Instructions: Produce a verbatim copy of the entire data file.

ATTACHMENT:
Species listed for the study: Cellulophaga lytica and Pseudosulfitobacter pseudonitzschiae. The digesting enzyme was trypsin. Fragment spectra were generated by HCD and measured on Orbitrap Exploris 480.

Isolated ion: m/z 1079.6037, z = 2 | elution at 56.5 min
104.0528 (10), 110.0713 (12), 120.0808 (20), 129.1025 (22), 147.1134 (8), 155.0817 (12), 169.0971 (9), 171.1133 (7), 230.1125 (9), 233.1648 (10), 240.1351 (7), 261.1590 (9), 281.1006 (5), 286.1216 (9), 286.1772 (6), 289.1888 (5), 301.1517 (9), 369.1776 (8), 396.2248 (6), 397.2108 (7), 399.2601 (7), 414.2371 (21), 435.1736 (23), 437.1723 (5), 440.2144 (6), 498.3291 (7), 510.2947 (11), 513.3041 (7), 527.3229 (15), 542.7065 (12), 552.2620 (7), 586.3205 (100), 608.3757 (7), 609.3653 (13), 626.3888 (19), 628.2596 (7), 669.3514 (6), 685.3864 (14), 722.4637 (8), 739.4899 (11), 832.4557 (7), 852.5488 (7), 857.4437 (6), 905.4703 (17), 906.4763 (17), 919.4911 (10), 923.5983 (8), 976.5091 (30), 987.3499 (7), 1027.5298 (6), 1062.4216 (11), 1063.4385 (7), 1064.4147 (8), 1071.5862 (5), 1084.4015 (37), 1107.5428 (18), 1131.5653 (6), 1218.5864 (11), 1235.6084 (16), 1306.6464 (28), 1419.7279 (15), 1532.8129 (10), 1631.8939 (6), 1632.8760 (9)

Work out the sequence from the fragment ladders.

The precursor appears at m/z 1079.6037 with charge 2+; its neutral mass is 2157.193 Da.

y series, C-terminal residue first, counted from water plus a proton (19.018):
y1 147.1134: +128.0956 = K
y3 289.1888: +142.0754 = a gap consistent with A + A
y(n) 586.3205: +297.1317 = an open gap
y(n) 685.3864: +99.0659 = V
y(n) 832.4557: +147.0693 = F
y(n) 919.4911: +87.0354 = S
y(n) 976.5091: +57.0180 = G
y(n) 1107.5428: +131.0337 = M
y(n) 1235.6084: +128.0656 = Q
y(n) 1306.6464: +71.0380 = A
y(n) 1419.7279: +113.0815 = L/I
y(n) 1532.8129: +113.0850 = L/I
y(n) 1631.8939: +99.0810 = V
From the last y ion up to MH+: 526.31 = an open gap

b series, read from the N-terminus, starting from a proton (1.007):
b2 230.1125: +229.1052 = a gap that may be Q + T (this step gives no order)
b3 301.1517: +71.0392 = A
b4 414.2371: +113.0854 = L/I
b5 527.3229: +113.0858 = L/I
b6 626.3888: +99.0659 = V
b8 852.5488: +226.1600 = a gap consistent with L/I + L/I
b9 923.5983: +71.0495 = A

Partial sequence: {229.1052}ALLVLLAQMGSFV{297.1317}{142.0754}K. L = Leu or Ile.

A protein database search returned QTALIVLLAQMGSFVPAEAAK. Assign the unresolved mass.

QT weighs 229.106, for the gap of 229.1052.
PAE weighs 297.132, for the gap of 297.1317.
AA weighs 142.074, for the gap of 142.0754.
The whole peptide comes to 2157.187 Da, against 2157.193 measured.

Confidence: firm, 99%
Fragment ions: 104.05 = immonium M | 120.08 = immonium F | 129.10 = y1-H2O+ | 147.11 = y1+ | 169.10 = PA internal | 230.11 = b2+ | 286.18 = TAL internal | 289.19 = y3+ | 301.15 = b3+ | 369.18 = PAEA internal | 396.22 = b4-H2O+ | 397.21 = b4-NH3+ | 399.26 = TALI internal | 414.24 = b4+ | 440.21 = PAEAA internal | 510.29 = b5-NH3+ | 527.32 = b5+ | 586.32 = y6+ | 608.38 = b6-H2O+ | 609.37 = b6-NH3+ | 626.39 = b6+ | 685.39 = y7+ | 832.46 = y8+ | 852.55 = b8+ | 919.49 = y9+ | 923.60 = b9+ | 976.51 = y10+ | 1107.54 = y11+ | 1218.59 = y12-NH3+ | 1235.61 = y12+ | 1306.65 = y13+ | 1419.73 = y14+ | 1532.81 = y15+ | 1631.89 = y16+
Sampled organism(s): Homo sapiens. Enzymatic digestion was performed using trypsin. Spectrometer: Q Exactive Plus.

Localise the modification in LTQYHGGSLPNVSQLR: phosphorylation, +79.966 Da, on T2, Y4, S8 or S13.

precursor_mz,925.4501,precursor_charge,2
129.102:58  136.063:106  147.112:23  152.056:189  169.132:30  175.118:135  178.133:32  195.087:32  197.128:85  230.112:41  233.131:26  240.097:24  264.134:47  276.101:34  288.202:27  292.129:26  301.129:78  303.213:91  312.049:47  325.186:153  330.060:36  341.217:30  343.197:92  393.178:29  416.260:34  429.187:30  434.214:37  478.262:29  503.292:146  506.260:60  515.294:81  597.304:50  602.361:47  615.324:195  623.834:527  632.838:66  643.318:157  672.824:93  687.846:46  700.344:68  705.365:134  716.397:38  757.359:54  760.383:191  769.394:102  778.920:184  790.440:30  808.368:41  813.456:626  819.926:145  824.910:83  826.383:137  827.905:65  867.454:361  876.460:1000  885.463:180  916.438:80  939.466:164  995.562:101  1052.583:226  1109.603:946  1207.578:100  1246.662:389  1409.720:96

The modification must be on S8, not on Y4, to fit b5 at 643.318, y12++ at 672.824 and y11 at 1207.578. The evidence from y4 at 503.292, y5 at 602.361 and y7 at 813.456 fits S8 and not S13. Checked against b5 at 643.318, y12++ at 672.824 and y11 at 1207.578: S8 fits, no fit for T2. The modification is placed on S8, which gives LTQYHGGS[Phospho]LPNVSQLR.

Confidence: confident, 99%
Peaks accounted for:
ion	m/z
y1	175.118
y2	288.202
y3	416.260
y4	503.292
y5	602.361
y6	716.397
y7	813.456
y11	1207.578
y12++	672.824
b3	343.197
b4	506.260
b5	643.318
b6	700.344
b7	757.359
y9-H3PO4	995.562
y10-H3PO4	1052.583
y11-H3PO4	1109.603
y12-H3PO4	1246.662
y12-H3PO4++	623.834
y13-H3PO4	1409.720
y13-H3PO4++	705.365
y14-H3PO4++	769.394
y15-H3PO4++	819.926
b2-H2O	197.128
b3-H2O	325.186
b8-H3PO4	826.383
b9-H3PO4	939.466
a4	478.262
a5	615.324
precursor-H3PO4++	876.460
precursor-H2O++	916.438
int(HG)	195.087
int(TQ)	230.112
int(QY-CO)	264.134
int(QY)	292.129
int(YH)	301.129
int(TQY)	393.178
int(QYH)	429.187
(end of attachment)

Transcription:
Species listed for the study: Cellulophaga lytica and Pseudosulfitobacter pseudonitzschiae. The digesting enzyme was trypsin. Fragment spectra were generated by HCD and measured on Orbitrap Exploris 480.

Isolated ion: m/z 1079.6037, z = 2 | elution at 56.5 min
104.0528 (10), 110.0713 (12), 120.0808 (20), 129.1025 (22), 147.1134 (8), 155.0817 (12), 169.0971 (9), 171.1133 (7), 230.1125 (9), 233.1648 (10), 240.1351 (7), 261.1590 (9), 281.1006 (5), 286.1216 (9), 286.1772 (6), 289.1888 (5), 301.1517 (9), 369.1776 (8), 396.2248 (6), 397.2108 (7), 399.2601 (7), 414.2371 (21), 435.1736 (23), 437.1723 (5), 440.2144 (6), 498.3291 (7), 510.2947 (11), 513.3041 (7), 527.3229 (15), 542.7065 (12), 552.2620 (7), 586.3205 (100), 608.3757 (7), 609.3653 (13), 626.3888 (19), 628.2596 (7), 669.3514 (6), 685.3864 (14), 722.4637 (8), 739.4899 (11), 832.4557 (7), 852.5488 (7), 857.4437 (6), 905.4703 (17), 906.4763 (17), 919.4911 (10), 923.5983 (8), 976.5091 (30), 987.3499 (7), 1027.5298 (6), 1062.4216 (11), 1063.4385 (7), 1064.4147 (8), 1071.5862 (5), 1084.4015 (37), 1107.5428 (18), 1131.5653 (6), 1218.5864 (11), 1235.6084 (16), 1306.6464 (28), 1419.7279 (15), 1532.8129 (10), 1631.8939 (6), 1632.8760 (9)

Work out the sequence from the fragment ladders.

The precursor appears at m/z 1079.6037 with charge 2+; its neutral mass is 2157.193 Da.

y series, C-terminal residue first, counted from water plus a proton (19.018):
y1 147.1134: +128.0956 = K
y3 289.1888: +142.0754 = a gap consistent with A + A
y(n) 586.3205: +297.1317 = an open gap
y(n) 685.3864: +99.0659 = V
y(n) 832.4557: +147.0693 = F
y(n) 919.4911: +87.0354 = S
y(n) 976.5091: +57.0180 = G
y(n) 1107.5428: +131.0337 = M
y(n) 1235.6084: +128.0656 = Q
y(n) 1306.6464: +71.0380 = A
y(n) 1419.7279: +113.0815 = L/I
y(n) 1532.8129: +113.0850 = L/I
y(n) 1631.8939: +99.0810 = V
From the last y ion up to MH+: 526.31 = an open gap

b series, read from the N-terminus, starting from a proton (1.007):
b2 230.1125: +229.1052 = a gap that may be Q + T (this step gives no order)
b3 301.1517: +71.0392 = A
b4 414.2371: +113.0854 = L/I
b5 527.3229: +113.0858 = L/I
b6 626.3888: +99.0659 = V
b8 852.5488: +226.1600 = a gap consistent with L/I + L/I
b9 923.5983: +71.0495 = A

Partial sequence: {229.1052}ALLVLLAQMGSFV{297.1317}{142.0754}K. L = Leu or Ile.

A protein database search returned QTALIVLLAQMGSFVPAEAAK. Assign the unresolved mass.

QT weighs 229.106, for the gap of 229.1052.
PAE weighs 297.132, for the gap of 297.1317.
AA weighs 142.074, for the gap of 142.0754.
The whole peptide comes to 2157.187 Da, against 2157.193 measured.

Confidence: firm, 99%
Fragment ions: 104.05 = immonium M | 120.08 = immonium F | 129.10 = y1-H2O+ | 147.11 = y1+ | 169.10 = PA internal | 230.11 = b2+ | 286.18 = TAL internal | 289.19 = y3+ | 301.15 = b3+ | 369.18 = PAEA internal | 396.22 = b4-H2O+ | 397.21 = b4-NH3+ | 399.26 = TALI internal | 414.24 = b4+ | 440.21 = PAEAA internal | 510.29 = b5-NH3+ | 527.32 = b5+ | 586.32 = y6+ | 608.38 = b6-H2O+ | 609.37 = b6-NH3+ | 626.39 = b6+ | 685.39 = y7+ | 832.46 = y8+ | 852.55 = b8+ | 919.49 = y9+ | 923.60 = b9+ | 976.51 = y10+ | 1107.54 = y11+ | 1218.59 = y12-NH3+ | 1235.61 = y12+ | 1306.65 = y13+ | 1419.73 = y14+ | 1532.81 = y15+ | 1631.89 = y16+
Sampled organism(s): Homo sapiens. Enzymatic digestion was performed using trypsin. Spectrometer: Q Exactive Plus.

Localise the modification in LTQYHGGSLPNVSQLR: phosphorylation, +79.966 Da, on T2, Y4, S8 or S13.

precursor_mz,925.4501,precursor_charge,2
129.102:58  136.063:106  147.112:23  152.056:189  169.132:30  175.118:135  178.133:32  195.087:32  197.128:85  230.112:41  233.131:26  240.097:24  264.134:47  276.101:34  288.202:27  292.129:26  301.129:78  303.213:91  312.049:47  325.186:153  330.060:36  341.217:30  343.197:92  393.178:29  416.260:34  429.187:30  434.214:37  478.262:29  503.292:146  506.260:60  515.294:81  597.304:50  602.361:47  615.324:195  623.834:527  632.838:66  643.318:157  672.824:93  687.846:46  700.344:68  705.365:134  716.397:38  757.359:54  760.383:191  769.394:102  778.920:184  790.440:30  808.368:41  813.456:626  819.926:145  824.910:83  826.383:137  827.905:65  867.454:361  876.460:1000  885.463:180  916.438:80  939.466:164  995.562:101  1052.583:226  1109.603:946  1207.578:100  1246.662:389  1409.720:96

The modification must be on S8, not on Y4, to fit b5 at 643.318, y12++ at 672.824 and y11 at 1207.578. The evidence from y4 at 503.292, y5 at 602.361 and y7 at 813.456 fits S8 and not S13. Checked against b5 at 643.318, y12++ at 672.824 and y11 at 1207.578: S8 fits, no fit for T2. The modification is placed on S8, which gives LTQYHGGS[Phospho]LPNVSQLR.

Confidence: confident, 99%
Peaks accounted for:
ion	m/z
y1	175.118
y2	288.202
y3	416.260
y4	503.292
y5	602.361
y6	716.397
y7	813.456
y11	1207.578
y12++	672.824
b3	343.197
b4	506.260
b5	643.318
b6	700.344
b7	757.359
y9-H3PO4	995.562
y10-H3PO4	1052.583
y11-H3PO4	1109.603
y12-H3PO4	1246.662
y12-H3PO4++	623.834
y13-H3PO4	1409.720
y13-H3PO4++	705.365
y14-H3PO4++	769.394
y15-H3PO4++	819.926
b2-H2O	197.128
b3-H2O	325.186
b8-H3PO4	826.383
b9-H3PO4	939.466
a4	478.262
a5	615.324
precursor-H3PO4++	876.460
precursor-H2O++	916.438
int(HG)	195.087
int(TQ)	230.112
int(QY-CO)	264.134
int(QY)	292.129
int(YH)	301.129
int(TQY)	393.178
int(QYH)	429.187